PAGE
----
Losing More Than Just Your Bladder

I was laying in my hospital bed, curled in a ball moaning from the incredible pain radiating through my left hip and down my leg. Four different IVs were hooked into my arm pumping medicine and fluids into my body. Both my Foley bag and nephrostomy bag were bright red with blood.

I was delirious with pain and the subsequent pain medication. Somewhere in the haze of my peripheral vision, my surgeon was telling me they were going to remove my bladder, and I needed to decide what diversion I wanted.

Choosing an ileal conduit

My husband said they explained all options and that I was a candidate for whichever I wanted, but I honestly don't remember.

I do remember signing off for the ileal conduit and being counseled that they would also be performing a full hysterectomy while endeavoring to preserve my ovaries if no disease was present.

With everything I would experience, my surgeon didn't think early menopause at 28 was necessary.

Waking up after a cystectomy and hysterectomy

I remember waking up from surgery being blissfully pain-free for the first time in weeks. I asked my attending nurse if they had to place a colostomy. I had to sign off that it could be done if the disease had spread.

She said no - I gave a thumbs up and passed out.

Working to recover and manage my ostomy

The next 2 weeks were a blur of trying to recover and learn how to manage my new ostomy. It wasn't until the first post-surgical follow-up that I learned one tiny detail that would break my heart.

My surgeon explained everything he removed and how difficult the surgery was. He offhandedly mentioned that I was going to be much smaller now.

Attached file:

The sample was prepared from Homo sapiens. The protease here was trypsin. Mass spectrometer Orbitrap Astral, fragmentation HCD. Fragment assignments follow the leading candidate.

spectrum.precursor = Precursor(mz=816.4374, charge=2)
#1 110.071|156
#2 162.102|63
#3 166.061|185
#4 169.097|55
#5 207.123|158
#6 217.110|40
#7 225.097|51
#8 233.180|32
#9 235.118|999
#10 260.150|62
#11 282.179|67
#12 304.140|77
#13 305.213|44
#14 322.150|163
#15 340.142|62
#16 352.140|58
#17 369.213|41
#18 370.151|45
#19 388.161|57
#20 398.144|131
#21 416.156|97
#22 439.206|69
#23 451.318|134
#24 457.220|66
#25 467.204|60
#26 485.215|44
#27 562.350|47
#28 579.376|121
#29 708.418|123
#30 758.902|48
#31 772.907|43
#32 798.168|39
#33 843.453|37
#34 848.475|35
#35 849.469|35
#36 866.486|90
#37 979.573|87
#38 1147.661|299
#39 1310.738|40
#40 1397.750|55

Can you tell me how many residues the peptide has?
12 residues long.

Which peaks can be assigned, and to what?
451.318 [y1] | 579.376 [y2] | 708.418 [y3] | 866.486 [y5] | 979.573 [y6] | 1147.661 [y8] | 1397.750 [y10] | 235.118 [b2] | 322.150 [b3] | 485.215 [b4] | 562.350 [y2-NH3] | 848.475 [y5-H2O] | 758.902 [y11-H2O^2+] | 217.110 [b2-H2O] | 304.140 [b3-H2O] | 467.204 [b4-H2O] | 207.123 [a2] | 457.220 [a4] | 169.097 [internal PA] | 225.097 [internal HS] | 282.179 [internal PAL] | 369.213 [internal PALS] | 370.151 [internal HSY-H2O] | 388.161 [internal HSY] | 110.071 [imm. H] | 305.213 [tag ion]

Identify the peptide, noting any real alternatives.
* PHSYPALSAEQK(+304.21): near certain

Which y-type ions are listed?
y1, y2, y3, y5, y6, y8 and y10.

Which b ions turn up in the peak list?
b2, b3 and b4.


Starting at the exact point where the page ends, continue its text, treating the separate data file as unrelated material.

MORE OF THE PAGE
They shortened my vaginal canal

Wait, what? What do you mean by "smaller"?

Obviously, this wasn't the main concern when being prepped for surgery, but no one counseled me that with a hysterectomy the vaginal canal is shortened.

With a radical cystectomy, it is shortened even more. What my surgeon meant by smaller was that my ability to have traditional intercourse with my husband was going to be difficult, if not impossible.

Intimacy after bladder cancer

Here I was, having just celebrated my one year wedding anniversary, only 28 years old, and with a very healthy sex life prior, being told, "Yeah, no - that's not an option anymore."

Here's where I admit I actually went home and cried. I was nowhere near recovered or ready to begin trying to resume any intimacy with my husband, but I was already mourning what I had lost.

This diagnosis was devastating. Having a stoma was quite the blow to my feminine vanity. Being told that I had lost even more wrecked me.

I wish I had been told that this was a reality prior to my surgery. Not that it would have changed my decision, but I would have had time to mentally prepare, just as I did for my stoma.

Sex after cystectomy and hysterectomy

Around 10 months post-op, I was finally being taught about vaginal dilators, special lubricants, and even a procedure we can try in the future to help regain my ability to have some semblance of sexual normalcy.

It frustrates me to know there were many things I could have done during my recovery to help with this and make it easier to get some "space" back.

Considerations for women's sexual health

Reading the experiences of other women, I can see this is not a situation unique to me.

I hope we can advocate for some type of preservation efforts for women in the same way surgeons preserve nerve endings for men so that they can have erections in the future.

Cancer takes enough from us. Maybe in the future, we can prevent losing this aspect of human intimacy as well.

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